I am not sure what caught my eye first, since the story of a Mexican-American mother from Phoenix taking her child out of a hospital against medical advice raised so many ethical issues and questions. I kept wondering if this story was not about the reported financial issues and the cost of care, but about a scared mother who took her child away from a health care system where the child lost her arm due to a health-care associated infection, and then fled to Mexico in an attempt to receive safer health care.
The child had leukemia so was probably in frequent contact with the medical profession and prolonged hospitalizations. Thus, I feel the question that must be asked, Was this a very tragic health-care associated infection? The mother reportedly thinks so.
We probably will never know the whole story since a federal law called HIPAA protects patients by preventing disclosure of their private medical information, but it also can hurt patients by providing facilities an impenetrable shield to protect them from public scrutiny of their errors. But just the fact that we are entertaining this probability is a profound statement about our health care system, one which would not have had credence 20 years ago.
Slowly, the American public is coming to grips with the fact that not all of our facilities are safe. But what else can you say about anyplace where you have one chance in 20 of acquiring an infection. And of course there are lots of other adverse events which can occur, sometimes referred to by the industry as "medical misadventures".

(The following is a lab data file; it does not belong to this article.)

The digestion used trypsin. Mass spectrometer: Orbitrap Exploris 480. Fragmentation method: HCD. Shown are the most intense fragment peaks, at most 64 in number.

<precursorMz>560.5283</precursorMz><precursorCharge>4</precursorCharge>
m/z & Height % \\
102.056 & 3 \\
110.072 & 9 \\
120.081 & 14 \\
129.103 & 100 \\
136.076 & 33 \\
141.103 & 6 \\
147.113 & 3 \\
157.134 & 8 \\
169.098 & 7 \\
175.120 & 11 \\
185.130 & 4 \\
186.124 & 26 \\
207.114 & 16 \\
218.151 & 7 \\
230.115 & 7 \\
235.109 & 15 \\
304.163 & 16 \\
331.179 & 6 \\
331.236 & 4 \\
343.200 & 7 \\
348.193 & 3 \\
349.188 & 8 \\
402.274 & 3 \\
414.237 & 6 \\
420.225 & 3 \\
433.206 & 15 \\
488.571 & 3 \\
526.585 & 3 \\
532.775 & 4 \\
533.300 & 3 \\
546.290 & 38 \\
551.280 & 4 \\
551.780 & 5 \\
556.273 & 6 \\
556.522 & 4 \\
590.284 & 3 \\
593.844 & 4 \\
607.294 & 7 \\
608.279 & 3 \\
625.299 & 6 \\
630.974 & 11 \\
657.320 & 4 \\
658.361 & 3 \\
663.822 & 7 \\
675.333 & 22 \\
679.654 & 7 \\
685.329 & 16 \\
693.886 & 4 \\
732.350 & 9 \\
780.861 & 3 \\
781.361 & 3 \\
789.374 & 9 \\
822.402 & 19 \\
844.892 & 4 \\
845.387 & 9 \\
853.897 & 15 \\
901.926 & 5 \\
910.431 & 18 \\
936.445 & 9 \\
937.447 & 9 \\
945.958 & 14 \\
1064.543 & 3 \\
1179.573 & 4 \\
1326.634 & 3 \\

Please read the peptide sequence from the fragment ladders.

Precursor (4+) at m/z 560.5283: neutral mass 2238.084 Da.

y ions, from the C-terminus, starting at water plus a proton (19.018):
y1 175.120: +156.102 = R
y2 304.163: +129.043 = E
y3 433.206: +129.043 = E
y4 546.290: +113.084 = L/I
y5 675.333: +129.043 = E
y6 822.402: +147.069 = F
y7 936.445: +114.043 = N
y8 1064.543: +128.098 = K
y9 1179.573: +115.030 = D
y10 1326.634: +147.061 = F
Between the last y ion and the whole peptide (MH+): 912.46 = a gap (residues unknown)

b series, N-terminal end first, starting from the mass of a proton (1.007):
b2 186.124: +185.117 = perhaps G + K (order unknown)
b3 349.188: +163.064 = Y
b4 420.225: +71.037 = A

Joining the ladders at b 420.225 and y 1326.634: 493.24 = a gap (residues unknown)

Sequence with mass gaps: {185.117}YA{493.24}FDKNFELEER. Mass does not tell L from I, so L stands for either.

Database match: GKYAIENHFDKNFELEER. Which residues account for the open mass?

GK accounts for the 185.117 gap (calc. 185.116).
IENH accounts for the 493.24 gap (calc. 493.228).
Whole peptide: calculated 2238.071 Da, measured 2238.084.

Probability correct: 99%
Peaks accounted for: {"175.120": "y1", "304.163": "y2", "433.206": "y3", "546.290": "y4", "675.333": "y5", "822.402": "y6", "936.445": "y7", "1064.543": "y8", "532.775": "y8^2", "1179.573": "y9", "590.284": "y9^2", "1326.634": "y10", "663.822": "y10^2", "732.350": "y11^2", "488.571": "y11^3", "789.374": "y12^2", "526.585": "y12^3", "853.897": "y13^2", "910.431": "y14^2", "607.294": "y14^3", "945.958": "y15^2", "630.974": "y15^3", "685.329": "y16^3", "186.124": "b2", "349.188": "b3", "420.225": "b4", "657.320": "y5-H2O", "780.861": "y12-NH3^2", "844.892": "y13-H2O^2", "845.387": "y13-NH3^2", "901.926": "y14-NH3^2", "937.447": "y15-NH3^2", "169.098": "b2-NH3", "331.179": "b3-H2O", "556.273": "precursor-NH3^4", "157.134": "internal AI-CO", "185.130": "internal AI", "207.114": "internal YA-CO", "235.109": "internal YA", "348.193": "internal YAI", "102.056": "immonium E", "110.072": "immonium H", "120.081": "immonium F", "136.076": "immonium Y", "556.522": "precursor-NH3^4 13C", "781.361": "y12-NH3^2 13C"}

Nor do I mean that all unsafe facilities are entirely at fault themselves, for research has shown that unacceptable infection rates at other facilities have an adverse effect on facilities that are trying in earnest to hold down infection rates. Similar to driving on the interstate, even if you are a safe driver you can still get killed by someone else speeding. This is why we need state engagement on this issue so all facilities, not just a few, are safe.
In many areas of the United States, the war against health-care acquired infections is at risk of being lost. The medical industry seems to have gone out of its way to not implement effective protocols to control disease.
This has even progressed to the point, in the case of the superbug MRSA, of expounding a few poorly designed studies as a reason not to recommend surveillance. And, in the case of superbug C. Difficile, not recommending isolation of patients when symptoms develop, but only after the infection is diagnosed by test results.
In addition, providers are still not consistently washing their hands and all too often patients are reporting their rooms and bathrooms are not always clean.
A new and more powerful superbug called CRE is emerging. It is resistant to almost all treatments and if a patient develops an infection, he has up to a 40 percent chance of dying. In comparison, it makes MRSA look like the common cold.
If the health-care industry continues along its present path of only acting if everyone and everything is in agreement, including unreliable studies, then we are all in trouble.